|Vintage Pulp||Jul 19 2017|
Manatsu no joji, aka Midsummer Affair—Underwater Series Part 4, appeared in 1960 from Shochiku Company Limited, and above you see two nice promo posters for the movie. These epics are, of course, nothing without franchise star Kyoko Izumi, and here she plays a woman discovered adrift on the sea. She tells her rescuers that her husband, less lucky, drowned trying to save her. But some elements of her story don't add up—for instance she claims to be a poor swimmer, but soon it becomes clear that she's quite at home in the water. Suspicions arise that Izumi has committed foul play, a fact soon clear enough to the audience. Meanwhile a swimwear fashion show and a bitter rivalry between two female aquatic teams give her the cover she needs to try to eliminate the person most intent on proving she murdered her husband. All she has to do is point and shoot—with a poison filled syringe. Will she get away with this crazy scheme? We're not telling. This was the last film in this franchise, but she did act in one more ama film, 1963's Ama no kaishinju, which was made by a different production company. So it looks like this'll do it for the series, except for an alternate poster for part 3 we have hiding somewhere. We'll get that up at some point.
|Vintage Pulp||Jun 8 2017|
Last week we talked about the 1959 drama Zoku-zoku-Kindan no suna: Akai pantsu, third film in the Shochiku Co. franchise sometimes referred to as the Underwater Series. You know we're sticklers for talking about movies on their premiere dates, which is why today we're looking at Zoku kindan no suna, which opened in Japan today in 1958. In the west the movie was known as Forbidden Sands or The Prohibited Man's Sand, and like the others in the series deals with the loves and troubles of an ama—a female skin diver. Two bank robbers steal seven million yen, which we think is like forty or fifty bucks, and hide out on an island peopled by amas and their families. The crooks pretend to be a marine biology professor and his assistant, and they don scuba gear and hide the cash in some underwater caves known as the Dragon's Caves—a name which just screams trouble. They're convinced the treasure is inaccessible, but these amas are really good, and one in particular has no trouble at all making especially long dives. One of the crooks takes a shine to her, and warns her to stay out of the caves because they're dangerous, but the shine is mutual, so surprise surprise, as a gift she decides to swim down there to find rare specimens for his phony marine research. Yes, theft is one thing, but lies are a whole other bucket of starfish. Zoku kindan no suna is a recommendable flick, but be forewarned that if you're in the States it might be even harder to find than that loot in the Dragon's Caves. But at least you can enjoy the posters. We aren't done with this series, so keep an eye out for another installment in a bit.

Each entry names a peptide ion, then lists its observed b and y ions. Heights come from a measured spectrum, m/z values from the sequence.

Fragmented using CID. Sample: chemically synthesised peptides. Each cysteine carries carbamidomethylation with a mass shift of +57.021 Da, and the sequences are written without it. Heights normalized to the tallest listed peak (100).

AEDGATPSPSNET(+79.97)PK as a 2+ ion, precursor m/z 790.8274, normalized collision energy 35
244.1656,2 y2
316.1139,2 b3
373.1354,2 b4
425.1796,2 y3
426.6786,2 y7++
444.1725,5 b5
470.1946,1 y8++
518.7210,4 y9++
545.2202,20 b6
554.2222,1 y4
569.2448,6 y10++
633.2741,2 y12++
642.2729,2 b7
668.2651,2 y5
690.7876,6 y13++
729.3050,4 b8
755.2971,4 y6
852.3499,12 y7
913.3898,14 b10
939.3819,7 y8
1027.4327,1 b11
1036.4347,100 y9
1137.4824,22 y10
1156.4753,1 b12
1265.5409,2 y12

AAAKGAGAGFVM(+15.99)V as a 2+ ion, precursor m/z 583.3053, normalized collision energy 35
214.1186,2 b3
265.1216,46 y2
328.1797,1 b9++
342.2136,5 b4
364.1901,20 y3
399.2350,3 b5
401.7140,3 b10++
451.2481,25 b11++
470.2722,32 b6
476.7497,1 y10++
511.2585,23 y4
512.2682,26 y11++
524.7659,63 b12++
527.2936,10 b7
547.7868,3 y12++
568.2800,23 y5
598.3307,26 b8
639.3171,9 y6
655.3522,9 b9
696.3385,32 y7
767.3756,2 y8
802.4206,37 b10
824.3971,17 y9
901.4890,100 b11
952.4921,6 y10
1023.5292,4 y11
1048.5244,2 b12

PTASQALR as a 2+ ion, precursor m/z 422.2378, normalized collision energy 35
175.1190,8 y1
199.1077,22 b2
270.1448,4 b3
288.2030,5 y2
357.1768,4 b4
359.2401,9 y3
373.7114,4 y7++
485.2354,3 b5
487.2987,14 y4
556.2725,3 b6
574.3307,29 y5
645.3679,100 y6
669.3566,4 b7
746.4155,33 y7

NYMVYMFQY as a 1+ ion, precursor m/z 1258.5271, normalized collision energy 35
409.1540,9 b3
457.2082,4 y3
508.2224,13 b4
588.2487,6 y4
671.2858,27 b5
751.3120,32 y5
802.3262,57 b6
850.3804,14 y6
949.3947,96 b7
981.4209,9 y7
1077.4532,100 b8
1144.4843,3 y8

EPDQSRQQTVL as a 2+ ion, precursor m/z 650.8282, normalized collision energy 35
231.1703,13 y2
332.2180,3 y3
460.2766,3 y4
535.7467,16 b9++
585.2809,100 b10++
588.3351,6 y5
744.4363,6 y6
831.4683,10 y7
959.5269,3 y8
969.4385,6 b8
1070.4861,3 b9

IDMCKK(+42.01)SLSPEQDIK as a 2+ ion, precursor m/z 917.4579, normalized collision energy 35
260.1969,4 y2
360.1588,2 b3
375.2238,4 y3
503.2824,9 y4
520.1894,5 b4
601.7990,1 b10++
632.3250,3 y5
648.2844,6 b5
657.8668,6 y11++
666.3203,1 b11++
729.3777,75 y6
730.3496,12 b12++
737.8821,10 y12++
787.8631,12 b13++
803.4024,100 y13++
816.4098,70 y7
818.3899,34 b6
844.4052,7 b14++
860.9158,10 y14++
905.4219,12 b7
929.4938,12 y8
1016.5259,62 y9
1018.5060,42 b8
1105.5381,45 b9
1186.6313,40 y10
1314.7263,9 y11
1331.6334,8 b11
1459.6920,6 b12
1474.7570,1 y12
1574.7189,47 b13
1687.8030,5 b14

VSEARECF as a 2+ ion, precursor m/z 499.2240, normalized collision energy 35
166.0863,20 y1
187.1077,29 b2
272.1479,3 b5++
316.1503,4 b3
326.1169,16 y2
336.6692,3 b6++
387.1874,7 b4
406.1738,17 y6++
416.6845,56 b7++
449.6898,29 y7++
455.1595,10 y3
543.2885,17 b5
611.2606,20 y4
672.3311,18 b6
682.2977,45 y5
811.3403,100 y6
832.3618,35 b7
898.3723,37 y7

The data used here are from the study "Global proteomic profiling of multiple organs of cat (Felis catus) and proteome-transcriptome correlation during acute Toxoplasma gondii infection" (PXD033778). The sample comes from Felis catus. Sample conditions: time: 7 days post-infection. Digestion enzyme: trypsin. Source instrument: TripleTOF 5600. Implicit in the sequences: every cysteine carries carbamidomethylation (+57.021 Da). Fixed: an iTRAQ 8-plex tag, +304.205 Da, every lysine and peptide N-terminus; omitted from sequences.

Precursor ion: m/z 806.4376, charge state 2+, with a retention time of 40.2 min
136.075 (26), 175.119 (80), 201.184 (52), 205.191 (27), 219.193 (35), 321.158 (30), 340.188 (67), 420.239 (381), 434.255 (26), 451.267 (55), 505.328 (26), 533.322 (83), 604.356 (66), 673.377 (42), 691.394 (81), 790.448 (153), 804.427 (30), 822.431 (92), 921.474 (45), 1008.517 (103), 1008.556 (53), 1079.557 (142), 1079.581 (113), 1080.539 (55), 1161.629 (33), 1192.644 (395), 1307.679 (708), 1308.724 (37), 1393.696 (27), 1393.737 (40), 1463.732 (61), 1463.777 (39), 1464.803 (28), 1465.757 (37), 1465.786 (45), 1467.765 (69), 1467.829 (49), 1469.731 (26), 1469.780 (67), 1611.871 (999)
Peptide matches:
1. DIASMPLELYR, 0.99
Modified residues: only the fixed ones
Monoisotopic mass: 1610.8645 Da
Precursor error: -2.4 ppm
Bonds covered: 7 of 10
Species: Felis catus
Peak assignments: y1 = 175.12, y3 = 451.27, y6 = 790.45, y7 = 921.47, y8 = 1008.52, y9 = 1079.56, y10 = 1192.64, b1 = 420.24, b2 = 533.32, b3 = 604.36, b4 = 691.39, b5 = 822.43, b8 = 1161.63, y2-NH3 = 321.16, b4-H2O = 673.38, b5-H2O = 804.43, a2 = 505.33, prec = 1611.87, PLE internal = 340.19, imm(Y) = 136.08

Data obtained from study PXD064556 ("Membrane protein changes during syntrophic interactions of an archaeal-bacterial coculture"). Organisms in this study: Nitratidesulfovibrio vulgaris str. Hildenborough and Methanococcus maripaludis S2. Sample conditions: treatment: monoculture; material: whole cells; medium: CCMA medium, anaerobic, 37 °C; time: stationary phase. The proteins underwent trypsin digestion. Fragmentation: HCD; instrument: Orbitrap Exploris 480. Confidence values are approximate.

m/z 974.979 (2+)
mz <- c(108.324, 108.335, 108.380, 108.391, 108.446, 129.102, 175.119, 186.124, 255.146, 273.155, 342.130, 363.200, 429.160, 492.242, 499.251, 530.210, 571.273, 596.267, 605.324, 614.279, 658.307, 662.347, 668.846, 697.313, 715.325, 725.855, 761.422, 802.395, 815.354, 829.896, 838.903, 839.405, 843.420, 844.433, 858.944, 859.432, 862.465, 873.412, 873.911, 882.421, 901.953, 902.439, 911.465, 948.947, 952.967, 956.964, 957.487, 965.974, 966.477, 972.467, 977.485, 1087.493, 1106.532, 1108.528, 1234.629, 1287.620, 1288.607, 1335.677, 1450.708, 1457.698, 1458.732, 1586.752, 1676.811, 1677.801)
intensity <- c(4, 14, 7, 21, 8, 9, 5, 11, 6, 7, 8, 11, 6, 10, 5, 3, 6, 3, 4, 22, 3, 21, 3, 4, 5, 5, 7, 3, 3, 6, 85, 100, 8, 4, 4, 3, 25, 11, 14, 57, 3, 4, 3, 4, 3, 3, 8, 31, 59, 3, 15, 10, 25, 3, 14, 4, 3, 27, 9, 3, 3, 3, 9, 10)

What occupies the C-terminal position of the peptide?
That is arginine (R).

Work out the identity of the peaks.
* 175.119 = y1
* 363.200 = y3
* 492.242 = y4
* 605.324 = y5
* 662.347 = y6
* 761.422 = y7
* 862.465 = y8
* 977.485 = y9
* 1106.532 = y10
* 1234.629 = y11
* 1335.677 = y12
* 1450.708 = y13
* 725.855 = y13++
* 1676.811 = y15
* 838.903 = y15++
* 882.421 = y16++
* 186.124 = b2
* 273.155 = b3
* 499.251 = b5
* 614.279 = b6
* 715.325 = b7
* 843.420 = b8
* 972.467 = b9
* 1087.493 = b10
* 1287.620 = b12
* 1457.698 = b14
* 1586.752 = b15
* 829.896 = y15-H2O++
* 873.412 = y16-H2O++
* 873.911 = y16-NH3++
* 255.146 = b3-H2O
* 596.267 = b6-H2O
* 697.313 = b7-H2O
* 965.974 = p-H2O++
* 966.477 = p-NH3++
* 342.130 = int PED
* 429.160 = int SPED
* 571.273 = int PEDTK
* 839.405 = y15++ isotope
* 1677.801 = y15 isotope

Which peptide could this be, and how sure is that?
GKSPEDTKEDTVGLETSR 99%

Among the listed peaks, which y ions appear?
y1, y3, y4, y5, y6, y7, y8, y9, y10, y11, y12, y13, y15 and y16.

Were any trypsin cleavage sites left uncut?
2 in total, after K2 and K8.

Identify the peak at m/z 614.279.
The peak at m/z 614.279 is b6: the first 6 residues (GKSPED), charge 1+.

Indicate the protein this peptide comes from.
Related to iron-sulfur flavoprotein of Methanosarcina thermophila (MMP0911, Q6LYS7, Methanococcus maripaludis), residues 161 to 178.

|Hollywoodland||Jun 5 2010|
Today we have a new entry for our collection of mid-century tabloids—Private Lives, published forty-five years ago this month, with a strikingly bright cover starring Jane Russell, and an accompanying article about aquatic sex timed to take advantage of her role in Underwater. Every tabloid had its visual gimmicks, and Private Lives began with the motif you see here of a black and white face floating on a Technicolor background. By the end of 1955 it had abandoned this look for a fuller color palette, but this older design is much more appealing, in our view. We’ll keep hunting for more of these.
|Vintage Pulp||Apr 17 2010|
Every once in a while we come across a piece of art so amazing we have to post it rotated in order to ensure that it’s viewable at the largest possible size. In this case, it’s a Japanese promo poster for Jane Russell’s widescreen adventure Underwater!, in which Jane dives in the Caribbean for lost bars of gold, tries on a Cuban accent (which doesn’t fit at all), but wears a red one-piece swimsuit (that conversely, fits quite nicely). The film was the brainchild of Howard Hughes, who specialized in thinking of ways to show off Russell’s breasts. We can only assume he shot bolt upright in bed late one night and cried, “Eureka! I’ll make them float!” He succeeded wildly, but in terms of time and treasure he may have gotten in deeper than he planned, since the film took three years and cost three million dollars. And for all that effort what you get is mostly pretty dull. But if you happen to love Jane Russell, or are particularly adept at suspension of disbelief, then by all means give this one a go. For all its flaws, we must confess we liked it. In addition to the Japanese art, we have below a color 1955 magazine ad, borrowed from Ebay and also apparently exceedingly rare. Underwater! premiered in Japan today in 1955.